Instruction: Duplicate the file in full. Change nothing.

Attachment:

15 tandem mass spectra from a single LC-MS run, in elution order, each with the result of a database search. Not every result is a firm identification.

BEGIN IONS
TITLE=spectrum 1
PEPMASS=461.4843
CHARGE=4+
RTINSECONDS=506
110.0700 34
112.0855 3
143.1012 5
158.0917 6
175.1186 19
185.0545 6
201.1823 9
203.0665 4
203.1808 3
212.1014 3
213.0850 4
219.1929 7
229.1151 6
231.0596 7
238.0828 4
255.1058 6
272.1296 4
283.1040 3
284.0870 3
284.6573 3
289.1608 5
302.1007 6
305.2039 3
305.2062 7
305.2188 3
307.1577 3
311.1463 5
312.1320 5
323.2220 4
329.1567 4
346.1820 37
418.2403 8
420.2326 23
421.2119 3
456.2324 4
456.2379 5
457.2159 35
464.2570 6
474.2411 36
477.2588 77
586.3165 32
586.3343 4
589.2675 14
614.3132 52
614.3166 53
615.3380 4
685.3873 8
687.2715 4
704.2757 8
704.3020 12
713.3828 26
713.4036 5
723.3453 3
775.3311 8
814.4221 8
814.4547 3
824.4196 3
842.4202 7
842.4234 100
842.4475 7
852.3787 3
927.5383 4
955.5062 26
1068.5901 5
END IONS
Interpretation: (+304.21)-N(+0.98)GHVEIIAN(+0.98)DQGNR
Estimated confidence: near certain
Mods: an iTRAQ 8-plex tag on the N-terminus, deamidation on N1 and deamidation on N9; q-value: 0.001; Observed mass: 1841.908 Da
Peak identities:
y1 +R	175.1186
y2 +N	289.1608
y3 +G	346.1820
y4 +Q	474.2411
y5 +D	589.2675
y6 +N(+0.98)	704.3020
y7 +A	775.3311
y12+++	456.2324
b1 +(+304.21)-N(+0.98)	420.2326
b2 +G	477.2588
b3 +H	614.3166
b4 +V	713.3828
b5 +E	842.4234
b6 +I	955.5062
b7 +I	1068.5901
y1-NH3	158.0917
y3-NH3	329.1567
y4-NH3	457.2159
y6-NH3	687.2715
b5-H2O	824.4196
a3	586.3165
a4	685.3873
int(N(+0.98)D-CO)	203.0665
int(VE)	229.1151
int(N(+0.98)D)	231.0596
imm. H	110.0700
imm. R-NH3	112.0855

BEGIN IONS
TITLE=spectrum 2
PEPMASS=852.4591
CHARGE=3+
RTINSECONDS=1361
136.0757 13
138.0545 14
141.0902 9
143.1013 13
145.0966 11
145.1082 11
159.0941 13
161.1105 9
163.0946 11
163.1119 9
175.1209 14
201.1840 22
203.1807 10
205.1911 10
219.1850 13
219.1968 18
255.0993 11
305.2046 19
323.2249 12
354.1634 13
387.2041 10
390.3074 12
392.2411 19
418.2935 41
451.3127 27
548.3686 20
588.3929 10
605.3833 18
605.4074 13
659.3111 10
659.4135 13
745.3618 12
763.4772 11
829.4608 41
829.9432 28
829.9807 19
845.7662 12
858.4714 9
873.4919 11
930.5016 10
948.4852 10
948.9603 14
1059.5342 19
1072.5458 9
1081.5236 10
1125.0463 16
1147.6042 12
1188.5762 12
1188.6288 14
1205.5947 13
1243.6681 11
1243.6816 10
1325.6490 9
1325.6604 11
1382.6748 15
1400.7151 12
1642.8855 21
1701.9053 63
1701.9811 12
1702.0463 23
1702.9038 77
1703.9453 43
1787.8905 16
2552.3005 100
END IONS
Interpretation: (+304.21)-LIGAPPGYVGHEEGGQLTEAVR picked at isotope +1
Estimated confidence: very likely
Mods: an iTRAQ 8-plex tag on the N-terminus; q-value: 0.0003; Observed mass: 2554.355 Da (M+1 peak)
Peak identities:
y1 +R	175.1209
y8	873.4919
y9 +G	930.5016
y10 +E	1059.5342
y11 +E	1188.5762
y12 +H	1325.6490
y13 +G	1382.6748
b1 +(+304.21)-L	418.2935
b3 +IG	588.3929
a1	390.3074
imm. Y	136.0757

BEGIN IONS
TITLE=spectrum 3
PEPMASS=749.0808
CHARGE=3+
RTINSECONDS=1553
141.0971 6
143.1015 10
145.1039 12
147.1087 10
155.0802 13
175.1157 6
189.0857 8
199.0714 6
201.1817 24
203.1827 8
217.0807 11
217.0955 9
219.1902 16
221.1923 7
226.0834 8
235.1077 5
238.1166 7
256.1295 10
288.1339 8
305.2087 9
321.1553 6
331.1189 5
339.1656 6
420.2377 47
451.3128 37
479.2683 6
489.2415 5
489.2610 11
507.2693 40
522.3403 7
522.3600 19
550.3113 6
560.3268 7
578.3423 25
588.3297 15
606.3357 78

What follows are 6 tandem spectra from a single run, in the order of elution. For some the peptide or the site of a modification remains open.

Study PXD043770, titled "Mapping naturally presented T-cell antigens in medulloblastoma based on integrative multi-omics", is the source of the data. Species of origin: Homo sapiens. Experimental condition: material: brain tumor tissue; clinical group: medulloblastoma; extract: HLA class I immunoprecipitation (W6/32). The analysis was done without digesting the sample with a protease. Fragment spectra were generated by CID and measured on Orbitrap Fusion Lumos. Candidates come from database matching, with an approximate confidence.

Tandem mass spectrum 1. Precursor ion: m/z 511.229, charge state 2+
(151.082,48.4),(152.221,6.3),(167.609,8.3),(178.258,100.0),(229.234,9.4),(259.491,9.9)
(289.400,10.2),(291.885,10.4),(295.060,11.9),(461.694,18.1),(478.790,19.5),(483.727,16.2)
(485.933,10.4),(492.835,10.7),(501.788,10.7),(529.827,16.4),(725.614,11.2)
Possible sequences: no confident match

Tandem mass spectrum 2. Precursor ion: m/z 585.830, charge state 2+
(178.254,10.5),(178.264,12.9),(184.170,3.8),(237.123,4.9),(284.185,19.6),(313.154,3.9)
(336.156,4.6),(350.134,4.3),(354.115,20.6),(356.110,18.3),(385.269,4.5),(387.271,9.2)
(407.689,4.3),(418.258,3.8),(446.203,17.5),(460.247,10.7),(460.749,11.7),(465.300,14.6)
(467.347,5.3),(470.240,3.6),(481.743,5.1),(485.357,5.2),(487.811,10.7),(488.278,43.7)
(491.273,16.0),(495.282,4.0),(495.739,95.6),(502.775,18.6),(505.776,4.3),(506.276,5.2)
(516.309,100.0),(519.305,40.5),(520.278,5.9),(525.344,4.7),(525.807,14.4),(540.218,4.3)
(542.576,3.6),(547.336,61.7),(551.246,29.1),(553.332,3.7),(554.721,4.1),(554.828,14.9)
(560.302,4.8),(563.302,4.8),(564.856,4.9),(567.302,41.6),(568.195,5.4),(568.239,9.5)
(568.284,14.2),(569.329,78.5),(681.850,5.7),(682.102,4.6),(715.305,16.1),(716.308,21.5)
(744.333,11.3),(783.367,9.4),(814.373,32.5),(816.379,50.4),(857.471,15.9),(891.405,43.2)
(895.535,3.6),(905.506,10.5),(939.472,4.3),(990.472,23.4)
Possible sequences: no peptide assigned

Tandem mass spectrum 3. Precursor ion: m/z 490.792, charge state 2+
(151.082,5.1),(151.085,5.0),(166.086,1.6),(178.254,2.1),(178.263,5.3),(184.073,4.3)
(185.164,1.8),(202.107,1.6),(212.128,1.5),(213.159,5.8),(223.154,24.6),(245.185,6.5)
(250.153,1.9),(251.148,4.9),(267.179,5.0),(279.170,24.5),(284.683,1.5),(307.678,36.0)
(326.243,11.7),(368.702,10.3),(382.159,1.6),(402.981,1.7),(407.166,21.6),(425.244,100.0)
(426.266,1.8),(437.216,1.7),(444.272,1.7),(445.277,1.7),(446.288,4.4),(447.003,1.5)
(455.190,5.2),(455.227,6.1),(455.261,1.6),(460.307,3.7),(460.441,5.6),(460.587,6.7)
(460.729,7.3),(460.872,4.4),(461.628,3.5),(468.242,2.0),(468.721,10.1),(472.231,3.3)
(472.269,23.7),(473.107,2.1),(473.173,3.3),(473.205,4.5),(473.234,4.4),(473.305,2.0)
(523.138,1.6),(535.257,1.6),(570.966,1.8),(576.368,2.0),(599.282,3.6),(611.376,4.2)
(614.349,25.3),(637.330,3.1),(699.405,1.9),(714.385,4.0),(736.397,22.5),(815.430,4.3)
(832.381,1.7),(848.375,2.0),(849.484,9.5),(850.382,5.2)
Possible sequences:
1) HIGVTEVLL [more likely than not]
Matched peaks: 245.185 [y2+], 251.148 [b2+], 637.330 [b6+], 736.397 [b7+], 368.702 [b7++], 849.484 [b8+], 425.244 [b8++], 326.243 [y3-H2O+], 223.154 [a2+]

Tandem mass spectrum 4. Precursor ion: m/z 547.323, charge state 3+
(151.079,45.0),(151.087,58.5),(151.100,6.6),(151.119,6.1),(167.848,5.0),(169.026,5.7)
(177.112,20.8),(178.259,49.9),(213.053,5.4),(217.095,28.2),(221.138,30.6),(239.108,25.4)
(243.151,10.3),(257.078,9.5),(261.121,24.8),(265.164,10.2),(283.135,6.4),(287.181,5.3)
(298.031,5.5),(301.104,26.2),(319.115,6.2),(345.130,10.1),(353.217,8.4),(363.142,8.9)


15 tandem mass spectra from a single LC-MS run, in elution order, each with the result of a database search. Not every result is a firm identification.

BEGIN IONS
TITLE=spectrum 1
PEPMASS=461.4843
CHARGE=4+
RTINSECONDS=506
110.0700 34
112.0855 3
143.1012 5
158.0917 6
175.1186 19
185.0545 6
201.1823 9
203.0665 4
203.1808 3
212.1014 3
213.0850 4
219.1929 7
229.1151 6
231.0596 7
238.0828 4
255.1058 6
272.1296 4
283.1040 3
284.0870 3
284.6573 3
289.1608 5
302.1007 6
305.2039 3
305.2062 7
305.2188 3
307.1577 3
311.1463 5
312.1320 5
323.2220 4
329.1567 4
346.1820 37
418.2403 8
420.2326 23
421.2119 3
456.2324 4
456.2379 5
457.2159 35
464.2570 6
474.2411 36
477.2588 77
586.3165 32
586.3343 4
589.2675 14
614.3132 52
614.3166 53
615.3380 4
685.3873 8
687.2715 4
704.2757 8
704.3020 12
713.3828 26
713.4036 5
723.3453 3
775.3311 8
814.4221 8
814.4547 3
824.4196 3
842.4202 7
842.4234 100
842.4475 7
852.3787 3
927.5383 4
955.5062 26
1068.5901 5
END IONS
Interpretation: (+304.21)-N(+0.98)GHVEIIAN(+0.98)DQGNR
Estimated confidence: near certain
Mods: an iTRAQ 8-plex tag on the N-terminus, deamidation on N1 and deamidation on N9; q-value: 0.001; Observed mass: 1841.908 Da
Peak identities:
y1 +R	175.1186
y2 +N	289.1608
y3 +G	346.1820
y4 +Q	474.2411
y5 +D	589.2675
y6 +N(+0.98)	704.3020
y7 +A	775.3311
y12+++	456.2324
b1 +(+304.21)-N(+0.98)	420.2326
b2 +G	477.2588
b3 +H	614.3166
b4 +V	713.3828
b5 +E	842.4234
b6 +I	955.5062
b7 +I	1068.5901
y1-NH3	158.0917
y3-NH3	329.1567
y4-NH3	457.2159
y6-NH3	687.2715
b5-H2O	824.4196
a3	586.3165
a4	685.3873
int(N(+0.98)D-CO)	203.0665
int(VE)	229.1151
int(N(+0.98)D)	231.0596
imm. H	110.0700
imm. R-NH3	112.0855

BEGIN IONS
TITLE=spectrum 2
PEPMASS=852.4591
CHARGE=3+
RTINSECONDS=1361
136.0757 13
138.0545 14
141.0902 9
143.1013 13
145.0966 11
145.1082 11
159.0941 13
161.1105 9
163.0946 11
163.1119 9
175.1209 14
201.1840 22
203.1807 10
205.1911 10
219.1850 13
219.1968 18
255.0993 11
305.2046 19
323.2249 12
354.1634 13
387.2041 10
390.3074 12
392.2411 19
418.2935 41
451.3127 27
548.3686 20
588.3929 10
605.3833 18
605.4074 13
659.3111 10
659.4135 13
745.3618 12
763.4772 11
829.4608 41
829.9432 28
829.9807 19
845.7662 12
858.4714 9
873.4919 11
930.5016 10
948.4852 10
948.9603 14
1059.5342 19
1072.5458 9
1081.5236 10
1125.0463 16
1147.6042 12
1188.5762 12
1188.6288 14
1205.5947 13
1243.6681 11
1243.6816 10
1325.6490 9
1325.6604 11
1382.6748 15
1400.7151 12
1642.8855 21
1701.9053 63
1701.9811 12
1702.0463 23
1702.9038 77
1703.9453 43
1787.8905 16
2552.3005 100
END IONS
Interpretation: (+304.21)-LIGAPPGYVGHEEGGQLTEAVR picked at isotope +1
Estimated confidence: very likely
Mods: an iTRAQ 8-plex tag on the N-terminus; q-value: 0.0003; Observed mass: 2554.355 Da (M+1 peak)
Peak identities:
y1 +R	175.1209
y8	873.4919
y9 +G	930.5016
y10 +E	1059.5342
y11 +E	1188.5762
y12 +H	1325.6490
y13 +G	1382.6748
b1 +(+304.21)-L	418.2935
b3 +IG	588.3929
a1	390.3074
imm. Y	136.0757

BEGIN IONS
TITLE=spectrum 3
PEPMASS=749.0808
CHARGE=3+
RTINSECONDS=1553
141.0971 6
143.1015 10
145.1039 12
147.1087 10
155.0802 13
175.1157 6
189.0857 8
199.0714 6
201.1817 24
203.1827 8
217.0807 11
217.0955 9
219.1902 16
221.1923 7
226.0834 8
235.1077 5
238.1166 7
256.1295 10
288.1339 8
305.2087 9
321.1553 6
331.1189 5
339.1656 6
420.2377 47
451.3128 37
479.2683 6
489.2415 5
489.2610 11
507.2693 40
522.3403 7
522.3600 19
550.3113 6
560.3268 7
578.3423 25
588.3297 15
606.3357 78

What follows are 6 tandem spectra from a single run, in the order of elution. For some the peptide or the site of a modification remains open.

Study PXD043770, titled "Mapping naturally presented T-cell antigens in medulloblastoma based on integrative multi-omics", is the source of the data. Species of origin: Homo sapiens. Experimental condition: material: brain tumor tissue; clinical group: medulloblastoma; extract: HLA class I immunoprecipitation (W6/32). The analysis was done without digesting the sample with a protease. Fragment spectra were generated by CID and measured on Orbitrap Fusion Lumos. Candidates come from database matching, with an approximate confidence.

Tandem mass spectrum 1. Precursor ion: m/z 511.229, charge state 2+
(151.082,48.4),(152.221,6.3),(167.609,8.3),(178.258,100.0),(229.234,9.4),(259.491,9.9)
(289.400,10.2),(291.885,10.4),(295.060,11.9),(461.694,18.1),(478.790,19.5),(483.727,16.2)
(485.933,10.4),(492.835,10.7),(501.788,10.7),(529.827,16.4),(725.614,11.2)
Possible sequences: no confident match

Tandem mass spectrum 2. Precursor ion: m/z 585.830, charge state 2+
(178.254,10.5),(178.264,12.9),(184.170,3.8),(237.123,4.9),(284.185,19.6),(313.154,3.9)
(336.156,4.6),(350.134,4.3),(354.115,20.6),(356.110,18.3),(385.269,4.5),(387.271,9.2)
(407.689,4.3),(418.258,3.8),(446.203,17.5),(460.247,10.7),(460.749,11.7),(465.300,14.6)
(467.347,5.3),(470.240,3.6),(481.743,5.1),(485.357,5.2),(487.811,10.7),(488.278,43.7)
(491.273,16.0),(495.282,4.0),(495.739,95.6),(502.775,18.6),(505.776,4.3),(506.276,5.2)
(516.309,100.0),(519.305,40.5),(520.278,5.9),(525.344,4.7),(525.807,14.4),(540.218,4.3)
(542.576,3.6),(547.336,61.7),(551.246,29.1),(553.332,3.7),(554.721,4.1),(554.828,14.9)
(560.302,4.8),(563.302,4.8),(564.856,4.9),(567.302,41.6),(568.195,5.4),(568.239,9.5)
(568.284,14.2),(569.329,78.5),(681.850,5.7),(682.102,4.6),(715.305,16.1),(716.308,21.5)
(744.333,11.3),(783.367,9.4),(814.373,32.5),(816.379,50.4),(857.471,15.9),(891.405,43.2)
(895.535,3.6),(905.506,10.5),(939.472,4.3),(990.472,23.4)
Possible sequences: no peptide assigned

Tandem mass spectrum 3. Precursor ion: m/z 490.792, charge state 2+
(151.082,5.1),(151.085,5.0),(166.086,1.6),(178.254,2.1),(178.263,5.3),(184.073,4.3)
(185.164,1.8),(202.107,1.6),(212.128,1.5),(213.159,5.8),(223.154,24.6),(245.185,6.5)
(250.153,1.9),(251.148,4.9),(267.179,5.0),(279.170,24.5),(284.683,1.5),(307.678,36.0)
(326.243,11.7),(368.702,10.3),(382.159,1.6),(402.981,1.7),(407.166,21.6),(425.244,100.0)
(426.266,1.8),(437.216,1.7),(444.272,1.7),(445.277,1.7),(446.288,4.4),(447.003,1.5)
(455.190,5.2),(455.227,6.1),(455.261,1.6),(460.307,3.7),(460.441,5.6),(460.587,6.7)
(460.729,7.3),(460.872,4.4),(461.628,3.5),(468.242,2.0),(468.721,10.1),(472.231,3.3)
(472.269,23.7),(473.107,2.1),(473.173,3.3),(473.205,4.5),(473.234,4.4),(473.305,2.0)
(523.138,1.6),(535.257,1.6),(570.966,1.8),(576.368,2.0),(599.282,3.6),(611.376,4.2)
(614.349,25.3),(637.330,3.1),(699.405,1.9),(714.385,4.0),(736.397,22.5),(815.430,4.3)
(832.381,1.7),(848.375,2.0),(849.484,9.5),(850.382,5.2)
Possible sequences:
1) HIGVTEVLL [more likely than not]
Matched peaks: 245.185 [y2+], 251.148 [b2+], 637.330 [b6+], 736.397 [b7+], 368.702 [b7++], 849.484 [b8+], 425.244 [b8++], 326.243 [y3-H2O+], 223.154 [a2+]

Tandem mass spectrum 4. Precursor ion: m/z 547.323, charge state 3+
(151.079,45.0),(151.087,58.5),(151.100,6.6),(151.119,6.1),(167.848,5.0),(169.026,5.7)
(177.112,20.8),(178.259,49.9),(213.053,5.4),(217.095,28.2),(221.138,30.6),(239.108,25.4)
(243.151,10.3),(257.078,9.5),(261.121,24.8),(265.164,10.2),(283.135,6.4),(287.181,5.3)
(298.031,5.5),(301.104,26.2),(319.115,6.2),(345.130,10.1),(353.217,8.4),(363.142,8.9)